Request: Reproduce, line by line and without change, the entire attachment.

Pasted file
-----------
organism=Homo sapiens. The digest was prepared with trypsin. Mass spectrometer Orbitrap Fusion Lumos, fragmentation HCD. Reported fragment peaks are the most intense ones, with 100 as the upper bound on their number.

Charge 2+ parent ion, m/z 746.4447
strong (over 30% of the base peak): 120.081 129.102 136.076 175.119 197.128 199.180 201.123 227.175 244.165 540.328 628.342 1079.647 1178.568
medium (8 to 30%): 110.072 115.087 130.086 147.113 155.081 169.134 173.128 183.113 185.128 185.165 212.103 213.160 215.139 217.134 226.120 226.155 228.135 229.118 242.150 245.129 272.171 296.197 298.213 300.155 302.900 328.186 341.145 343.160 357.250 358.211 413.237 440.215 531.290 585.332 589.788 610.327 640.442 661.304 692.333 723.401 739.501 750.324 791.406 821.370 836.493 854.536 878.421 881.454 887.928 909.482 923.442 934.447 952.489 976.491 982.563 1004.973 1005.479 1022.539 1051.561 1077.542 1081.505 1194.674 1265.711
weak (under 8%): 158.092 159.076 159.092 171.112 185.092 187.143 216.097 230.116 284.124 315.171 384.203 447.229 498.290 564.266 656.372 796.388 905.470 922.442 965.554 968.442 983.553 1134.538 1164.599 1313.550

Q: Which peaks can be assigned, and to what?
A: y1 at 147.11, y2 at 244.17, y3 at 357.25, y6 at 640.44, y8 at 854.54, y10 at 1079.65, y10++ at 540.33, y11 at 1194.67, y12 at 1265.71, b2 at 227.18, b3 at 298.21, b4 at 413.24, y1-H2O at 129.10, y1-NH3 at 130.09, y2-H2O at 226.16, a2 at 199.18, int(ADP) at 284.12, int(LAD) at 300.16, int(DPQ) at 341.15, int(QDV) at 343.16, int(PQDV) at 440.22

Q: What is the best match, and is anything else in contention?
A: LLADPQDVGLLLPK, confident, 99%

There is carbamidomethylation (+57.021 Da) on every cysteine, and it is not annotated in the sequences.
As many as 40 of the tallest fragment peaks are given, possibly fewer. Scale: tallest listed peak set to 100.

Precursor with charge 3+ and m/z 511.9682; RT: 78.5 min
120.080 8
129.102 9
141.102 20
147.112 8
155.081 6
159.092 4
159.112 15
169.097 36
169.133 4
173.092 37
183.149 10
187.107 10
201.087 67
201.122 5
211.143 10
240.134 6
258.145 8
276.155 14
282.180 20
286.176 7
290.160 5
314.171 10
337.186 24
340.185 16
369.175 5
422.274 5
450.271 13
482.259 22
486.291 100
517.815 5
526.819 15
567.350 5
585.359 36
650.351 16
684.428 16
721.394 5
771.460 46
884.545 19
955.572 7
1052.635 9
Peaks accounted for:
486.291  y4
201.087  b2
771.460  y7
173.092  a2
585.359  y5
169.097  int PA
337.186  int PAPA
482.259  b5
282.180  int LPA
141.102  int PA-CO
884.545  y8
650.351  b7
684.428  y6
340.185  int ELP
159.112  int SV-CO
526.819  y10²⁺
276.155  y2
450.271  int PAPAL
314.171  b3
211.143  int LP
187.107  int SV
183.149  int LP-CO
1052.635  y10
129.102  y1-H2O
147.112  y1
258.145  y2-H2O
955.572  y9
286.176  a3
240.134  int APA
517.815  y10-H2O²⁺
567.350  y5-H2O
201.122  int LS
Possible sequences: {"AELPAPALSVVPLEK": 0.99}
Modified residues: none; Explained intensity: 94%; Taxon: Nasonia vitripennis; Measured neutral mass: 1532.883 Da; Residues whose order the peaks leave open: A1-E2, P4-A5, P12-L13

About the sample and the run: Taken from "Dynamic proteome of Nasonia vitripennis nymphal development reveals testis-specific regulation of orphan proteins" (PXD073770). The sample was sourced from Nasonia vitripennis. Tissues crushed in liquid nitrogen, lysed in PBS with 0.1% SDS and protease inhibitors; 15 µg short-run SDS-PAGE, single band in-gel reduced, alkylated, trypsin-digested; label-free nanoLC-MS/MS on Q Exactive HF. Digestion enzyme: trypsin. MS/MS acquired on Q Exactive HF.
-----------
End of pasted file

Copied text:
organism=Homo sapiens. The digest was prepared with trypsin. Mass spectrometer Orbitrap Fusion Lumos, fragmentation HCD. Reported fragment peaks are the most intense ones, with 100 as the upper bound on their number.

Charge 2+ parent ion, m/z 746.4447
strong (over 30% of the base peak): 120.081 129.102 136.076 175.119 197.128 199.180 201.123 227.175 244.165 540.328 628.342 1079.647 1178.568
medium (8 to 30%): 110.072 115.087 130.086 147.113 155.081 169.134 173.128 183.113 185.128 185.165 212.103 213.160 215.139 217.134 226.120 226.155 228.135 229.118 242.150 245.129 272.171 296.197 298.213 300.155 302.900 328.186 341.145 343.160 357.250 358.211 413.237 440.215 531.290 585.332 589.788 610.327 640.442 661.304 692.333 723.401 739.501 750.324 791.406 821.370 836.493 854.536 878.421 881.454 887.928 909.482 923.442 934.447 952.489 976.491 982.563 1004.973 1005.479 1022.539 1051.561 1077.542 1081.505 1194.674 1265.711
weak (under 8%): 158.092 159.076 159.092 171.112 185.092 187.143 216.097 230.116 284.124 315.171 384.203 447.229 498.290 564.266 656.372 796.388 905.470 922.442 965.554 968.442 983.553 1134.538 1164.599 1313.550

Q: Which peaks can be assigned, and to what?
A: y1 at 147.11, y2 at 244.17, y3 at 357.25, y6 at 640.44, y8 at 854.54, y10 at 1079.65, y10++ at 540.33, y11 at 1194.67, y12 at 1265.71, b2 at 227.18, b3 at 298.21, b4 at 413.24, y1-H2O at 129.10, y1-NH3 at 130.09, y2-H2O at 226.16, a2 at 199.18, int(ADP) at 284.12, int(LAD) at 300.16, int(DPQ) at 341.15, int(QDV) at 343.16, int(PQDV) at 440.22

Q: What is the best match, and is anything else in contention?
A: LLADPQDVGLLLPK, confident, 99%

There is carbamidomethylation (+57.021 Da) on every cysteine, and it is not annotated in the sequences.
As many as 40 of the tallest fragment peaks are given, possibly fewer. Scale: tallest listed peak set to 100.

Precursor with charge 3+ and m/z 511.9682; RT: 78.5 min
120.080 8
129.102 9
141.102 20
147.112 8
155.081 6
159.092 4
159.112 15
169.097 36
169.133 4
173.092 37
183.149 10
187.107 10
201.087 67
201.122 5
211.143 10
240.134 6
258.145 8
276.155 14
282.180 20
286.176 7
290.160 5
314.171 10
337.186 24
340.185 16
369.175 5
422.274 5
450.271 13
482.259 22
486.291 100
517.815 5
526.819 15
567.350 5
585.359 36
650.351 16
684.428 16
721.394 5
771.460 46
884.545 19
955.572 7
1052.635 9
Peaks accounted for:
486.291  y4
201.087  b2
771.460  y7
173.092  a2
585.359  y5
169.097  int PA
337.186  int PAPA
482.259  b5
282.180  int LPA
141.102  int PA-CO
884.545  y8
650.351  b7
684.428  y6
340.185  int ELP
159.112  int SV-CO
526.819  y10²⁺
276.155  y2
450.271  int PAPAL
314.171  b3
211.143  int LP
187.107  int SV
183.149  int LP-CO
1052.635  y10
129.102  y1-H2O
147.112  y1
258.145  y2-H2O
955.572  y9
286.176  a3
240.134  int APA
517.815  y10-H2O²⁺
567.350  y5-H2O
201.122  int LS
Possible sequences: {"AELPAPALSVVPLEK": 0.99}
Modified residues: none; Explained intensity: 94%; Taxon: Nasonia vitripennis; Measured neutral mass: 1532.883 Da; Residues whose order the peaks leave open: A1-E2, P4-A5, P12-L13

About the sample and the run: Taken from "Dynamic proteome of Nasonia vitripennis nymphal development reveals testis-specific regulation of orphan proteins" (PXD073770). The sample was sourced from Nasonia vitripennis. Tissues crushed in liquid nitrogen, lysed in PBS with 0.1% SDS and protease inhibitors; 15 µg short-run SDS-PAGE, single band in-gel reduced, alkylated, trypsin-digested; label-free nanoLC-MS/MS on Q Exactive HF. Digestion enzyme: trypsin. MS/MS acquired on Q Exactive HF.